Same as it ever was
Political journalism in America has mostly become an elaborate kabuki dance. Blogs may not be the answer, but they are at least an antidote for those of us who have been watching this show for the past decade or more and are simply desperate for some assurance from others that we aren't crazy --- those guys with the black and white make-ep are performing some sort of ritual, not doing journalism. Moyers went a long way toward putting that together for the non-blog reading news junkies last night. Maybe now it will begin to sink in.My first thought is: when was it not?
"Kabuki dance," of course, is the latest metaphor for what centers of power always do: accrue lots of layers of hangers on and levels of absurdity until the whole thing crashes to the ground, one way or the other. The more layers, the more ritualistic, the more arcane, the manners of the court, the richer and more fabulous and more elegant it is. After all, the mark of the gentleman has always been the ability to enjoy leisure time. The distinctions (and there are always layers of distinction) quickly become how elaborately you can find ways to fill that leisure time with even more unncessary activity. The French are masters at this, and at observing it. Proust's In Search of Lost Time is mostly taken up with close observation of the social customs of fin de siecle France, when there were still Princes and Princesses. In a wonderful scene in Marie Antoinette, Kirsten Antoinette Dunst awakes her first morning in Versailles to find she must be dressed in a roomful of attendants, each with a specialized and singular task, and the first garment of the day put on her by the highest ranking member of the royal family in the room at the moment. She says, quite reasonably: "This is ridiculous." The reply: "Madame, this is Versailles!"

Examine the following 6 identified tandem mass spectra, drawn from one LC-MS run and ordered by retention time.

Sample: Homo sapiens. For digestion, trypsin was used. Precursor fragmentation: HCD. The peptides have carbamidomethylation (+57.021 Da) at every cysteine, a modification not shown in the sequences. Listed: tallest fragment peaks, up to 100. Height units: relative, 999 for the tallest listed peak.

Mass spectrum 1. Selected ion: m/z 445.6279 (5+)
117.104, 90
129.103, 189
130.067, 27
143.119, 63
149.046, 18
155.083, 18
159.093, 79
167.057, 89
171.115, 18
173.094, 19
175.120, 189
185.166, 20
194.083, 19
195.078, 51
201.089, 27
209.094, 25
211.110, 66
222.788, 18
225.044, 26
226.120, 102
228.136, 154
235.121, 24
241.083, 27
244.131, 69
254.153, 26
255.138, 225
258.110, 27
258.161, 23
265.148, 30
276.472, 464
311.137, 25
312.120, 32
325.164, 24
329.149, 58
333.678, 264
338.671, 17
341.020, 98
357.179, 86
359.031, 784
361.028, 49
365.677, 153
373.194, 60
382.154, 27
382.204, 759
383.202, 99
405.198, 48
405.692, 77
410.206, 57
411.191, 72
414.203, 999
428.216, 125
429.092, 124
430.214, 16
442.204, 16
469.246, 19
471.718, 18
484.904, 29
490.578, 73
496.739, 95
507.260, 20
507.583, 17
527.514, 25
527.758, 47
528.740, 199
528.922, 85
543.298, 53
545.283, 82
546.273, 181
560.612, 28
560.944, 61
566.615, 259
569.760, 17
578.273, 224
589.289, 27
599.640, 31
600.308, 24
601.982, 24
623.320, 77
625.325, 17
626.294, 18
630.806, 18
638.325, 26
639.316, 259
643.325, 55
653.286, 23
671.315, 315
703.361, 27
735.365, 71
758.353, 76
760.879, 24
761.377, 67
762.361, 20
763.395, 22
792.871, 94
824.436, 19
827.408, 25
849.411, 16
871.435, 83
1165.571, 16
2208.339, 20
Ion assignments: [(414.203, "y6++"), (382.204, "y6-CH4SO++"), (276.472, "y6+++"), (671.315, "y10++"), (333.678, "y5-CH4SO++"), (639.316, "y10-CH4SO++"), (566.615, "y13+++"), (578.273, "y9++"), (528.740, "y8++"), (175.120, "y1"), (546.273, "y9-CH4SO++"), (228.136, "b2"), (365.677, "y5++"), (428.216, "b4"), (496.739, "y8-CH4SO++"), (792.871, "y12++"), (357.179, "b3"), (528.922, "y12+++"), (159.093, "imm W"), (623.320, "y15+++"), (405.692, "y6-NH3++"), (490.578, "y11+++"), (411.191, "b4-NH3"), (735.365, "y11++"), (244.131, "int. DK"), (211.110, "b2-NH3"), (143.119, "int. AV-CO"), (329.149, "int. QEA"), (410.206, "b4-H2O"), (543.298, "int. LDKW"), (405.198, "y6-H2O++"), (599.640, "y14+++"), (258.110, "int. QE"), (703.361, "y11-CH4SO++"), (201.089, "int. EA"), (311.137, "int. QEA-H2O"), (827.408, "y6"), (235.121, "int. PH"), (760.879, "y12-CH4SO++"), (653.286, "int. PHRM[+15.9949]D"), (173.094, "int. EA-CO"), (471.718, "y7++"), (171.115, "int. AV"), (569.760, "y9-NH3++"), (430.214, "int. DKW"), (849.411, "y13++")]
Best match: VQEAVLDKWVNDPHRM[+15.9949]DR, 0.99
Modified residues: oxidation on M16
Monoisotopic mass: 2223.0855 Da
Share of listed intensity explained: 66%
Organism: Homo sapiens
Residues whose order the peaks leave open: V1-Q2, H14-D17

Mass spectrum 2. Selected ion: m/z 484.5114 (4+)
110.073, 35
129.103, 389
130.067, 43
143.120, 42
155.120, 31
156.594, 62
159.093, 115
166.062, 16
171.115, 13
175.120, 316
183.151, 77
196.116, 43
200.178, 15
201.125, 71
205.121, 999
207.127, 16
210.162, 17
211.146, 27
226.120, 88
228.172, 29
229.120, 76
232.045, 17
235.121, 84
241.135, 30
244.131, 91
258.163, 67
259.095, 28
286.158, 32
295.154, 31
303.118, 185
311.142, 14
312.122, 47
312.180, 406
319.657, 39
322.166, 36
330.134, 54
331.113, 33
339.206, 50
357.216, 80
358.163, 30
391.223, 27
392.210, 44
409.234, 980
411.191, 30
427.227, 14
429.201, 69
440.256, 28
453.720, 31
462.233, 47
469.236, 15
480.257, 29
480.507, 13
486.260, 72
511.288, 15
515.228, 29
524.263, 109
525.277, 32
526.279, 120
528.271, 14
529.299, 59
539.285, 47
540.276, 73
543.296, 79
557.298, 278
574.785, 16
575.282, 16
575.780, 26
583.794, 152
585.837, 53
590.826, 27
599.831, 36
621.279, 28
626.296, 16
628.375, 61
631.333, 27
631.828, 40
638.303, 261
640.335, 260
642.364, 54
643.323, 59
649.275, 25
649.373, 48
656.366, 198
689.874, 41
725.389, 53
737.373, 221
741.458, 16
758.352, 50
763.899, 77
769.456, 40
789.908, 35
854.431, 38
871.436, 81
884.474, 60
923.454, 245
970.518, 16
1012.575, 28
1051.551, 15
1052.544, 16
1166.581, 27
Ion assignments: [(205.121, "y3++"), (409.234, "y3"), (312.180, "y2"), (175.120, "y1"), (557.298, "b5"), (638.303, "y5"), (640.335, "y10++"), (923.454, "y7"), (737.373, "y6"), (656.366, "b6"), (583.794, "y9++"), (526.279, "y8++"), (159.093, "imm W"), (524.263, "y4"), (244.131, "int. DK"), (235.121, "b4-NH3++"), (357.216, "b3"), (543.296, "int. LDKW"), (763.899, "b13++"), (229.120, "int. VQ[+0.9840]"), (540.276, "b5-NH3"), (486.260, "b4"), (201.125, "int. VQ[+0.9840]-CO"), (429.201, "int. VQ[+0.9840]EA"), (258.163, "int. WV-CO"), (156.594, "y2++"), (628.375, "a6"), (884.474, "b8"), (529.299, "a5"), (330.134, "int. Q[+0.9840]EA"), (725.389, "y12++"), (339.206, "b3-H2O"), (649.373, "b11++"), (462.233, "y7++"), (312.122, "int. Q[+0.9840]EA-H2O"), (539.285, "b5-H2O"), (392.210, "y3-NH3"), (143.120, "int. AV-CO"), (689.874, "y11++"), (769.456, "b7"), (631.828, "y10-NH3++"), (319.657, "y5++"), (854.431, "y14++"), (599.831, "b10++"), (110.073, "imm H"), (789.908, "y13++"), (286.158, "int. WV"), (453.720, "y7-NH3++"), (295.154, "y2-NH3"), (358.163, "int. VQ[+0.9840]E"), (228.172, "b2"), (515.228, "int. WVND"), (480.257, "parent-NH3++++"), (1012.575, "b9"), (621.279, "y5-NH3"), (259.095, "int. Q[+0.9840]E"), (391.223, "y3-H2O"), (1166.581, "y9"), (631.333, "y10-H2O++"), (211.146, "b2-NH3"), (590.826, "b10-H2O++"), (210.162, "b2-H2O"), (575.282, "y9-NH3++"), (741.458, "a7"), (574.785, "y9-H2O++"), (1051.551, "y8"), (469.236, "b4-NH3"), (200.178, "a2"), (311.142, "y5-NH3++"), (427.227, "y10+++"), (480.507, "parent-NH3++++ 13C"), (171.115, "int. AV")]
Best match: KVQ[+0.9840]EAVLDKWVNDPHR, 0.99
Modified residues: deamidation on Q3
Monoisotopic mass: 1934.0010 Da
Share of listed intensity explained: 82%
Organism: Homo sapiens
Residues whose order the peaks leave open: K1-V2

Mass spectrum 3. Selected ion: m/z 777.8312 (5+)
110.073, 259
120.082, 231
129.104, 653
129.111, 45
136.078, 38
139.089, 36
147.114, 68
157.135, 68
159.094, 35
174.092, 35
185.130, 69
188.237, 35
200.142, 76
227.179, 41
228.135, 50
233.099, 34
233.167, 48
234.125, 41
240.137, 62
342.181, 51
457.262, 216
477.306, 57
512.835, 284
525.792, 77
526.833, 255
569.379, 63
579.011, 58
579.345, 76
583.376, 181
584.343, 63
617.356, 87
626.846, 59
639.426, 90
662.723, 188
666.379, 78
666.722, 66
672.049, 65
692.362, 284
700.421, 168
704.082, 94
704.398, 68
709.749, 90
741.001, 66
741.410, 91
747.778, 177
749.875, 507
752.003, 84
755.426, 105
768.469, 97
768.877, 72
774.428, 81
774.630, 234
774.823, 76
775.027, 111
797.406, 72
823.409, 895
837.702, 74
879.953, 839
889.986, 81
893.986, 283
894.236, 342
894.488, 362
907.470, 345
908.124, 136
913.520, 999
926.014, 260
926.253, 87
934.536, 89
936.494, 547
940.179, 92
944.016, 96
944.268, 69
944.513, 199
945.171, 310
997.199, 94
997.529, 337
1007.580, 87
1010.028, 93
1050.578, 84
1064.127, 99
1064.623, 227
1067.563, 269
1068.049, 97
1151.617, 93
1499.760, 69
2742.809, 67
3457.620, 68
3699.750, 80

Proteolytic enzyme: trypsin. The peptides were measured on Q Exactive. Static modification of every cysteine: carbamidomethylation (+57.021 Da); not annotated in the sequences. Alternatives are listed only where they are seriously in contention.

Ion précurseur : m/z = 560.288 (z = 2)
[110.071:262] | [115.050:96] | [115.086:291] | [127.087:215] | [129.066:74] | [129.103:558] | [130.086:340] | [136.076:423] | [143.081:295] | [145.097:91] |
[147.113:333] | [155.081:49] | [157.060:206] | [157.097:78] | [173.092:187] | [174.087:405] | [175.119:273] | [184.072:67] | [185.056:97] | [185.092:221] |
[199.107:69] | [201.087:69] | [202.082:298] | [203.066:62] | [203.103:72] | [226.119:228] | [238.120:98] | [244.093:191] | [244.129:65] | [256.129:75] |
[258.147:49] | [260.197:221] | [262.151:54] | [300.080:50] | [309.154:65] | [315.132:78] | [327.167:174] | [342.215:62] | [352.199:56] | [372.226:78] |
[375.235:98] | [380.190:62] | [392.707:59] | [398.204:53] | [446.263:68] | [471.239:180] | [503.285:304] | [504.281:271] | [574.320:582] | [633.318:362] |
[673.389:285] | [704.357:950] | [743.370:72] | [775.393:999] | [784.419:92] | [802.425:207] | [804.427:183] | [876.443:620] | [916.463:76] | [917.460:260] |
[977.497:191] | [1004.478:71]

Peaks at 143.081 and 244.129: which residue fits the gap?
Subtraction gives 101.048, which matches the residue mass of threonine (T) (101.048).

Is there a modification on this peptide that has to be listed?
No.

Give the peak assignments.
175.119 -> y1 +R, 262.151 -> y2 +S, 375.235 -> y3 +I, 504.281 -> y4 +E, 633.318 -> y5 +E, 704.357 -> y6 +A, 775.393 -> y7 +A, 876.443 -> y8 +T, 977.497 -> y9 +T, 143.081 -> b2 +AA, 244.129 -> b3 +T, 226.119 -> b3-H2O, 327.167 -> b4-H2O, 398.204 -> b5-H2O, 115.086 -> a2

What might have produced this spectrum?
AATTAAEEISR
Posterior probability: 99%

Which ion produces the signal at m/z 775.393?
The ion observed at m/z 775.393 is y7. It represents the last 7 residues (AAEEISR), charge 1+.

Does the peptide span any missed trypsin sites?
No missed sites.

Even at the end, when the palace is surrounded by the angry mob, it still takes three people to serve the king a single glass of wine. It's at that point you realize how many servants there were at meals in that dining room, and how many of them were performing such specialized functions you couldn't keep up with the machinery of service because it was so elaborate you didn't know what to look for. But the foolishness of power dances and elaborate ritual is not confined to European monarchies. Although Abraham Lincoln used to run sheep on the White House grounds, the D.C. of today came of age after World War II, when the Pentagon was built, and the elaborate federal structure begun under FDR began to take root and metastasize. This is no critigue of tne New Deal, just a recognition of reality. We actually got along quite well without the NSA, the CIA, and the FBI until the Truman and post-Truman era. The other Federal agencies of D.C. have grown up just as rapidly. And with the power they represent has grown the need to establish ever more delicately nuanced rituals of just who is closest to the real power in the capitol.
The elaboration and cliqueishness of D.C. bloggers observe today is nothing new. When David Halberstam named Kennedy's staff "the best and the brightest," the ironic shaft was aimed at their spectacular failure in leading us into the quagmire (his name, too) of Vietnam; but it was also aimed at the isolation and intimidation the Ivy Leaguers and East Coast intellectuals inflicted on LBJ, whom they saw as a rube and a bumpkin. My memory of Halberstam's book is that he made the brothers Rostow and McNamara and the rest equally as culpable as LBJ for the disastrous foreign policy of the US which dominated the 60's and '70's. And most of it was because of who was "in" and who was "out." Who, in other words, was sitting at the "cool table."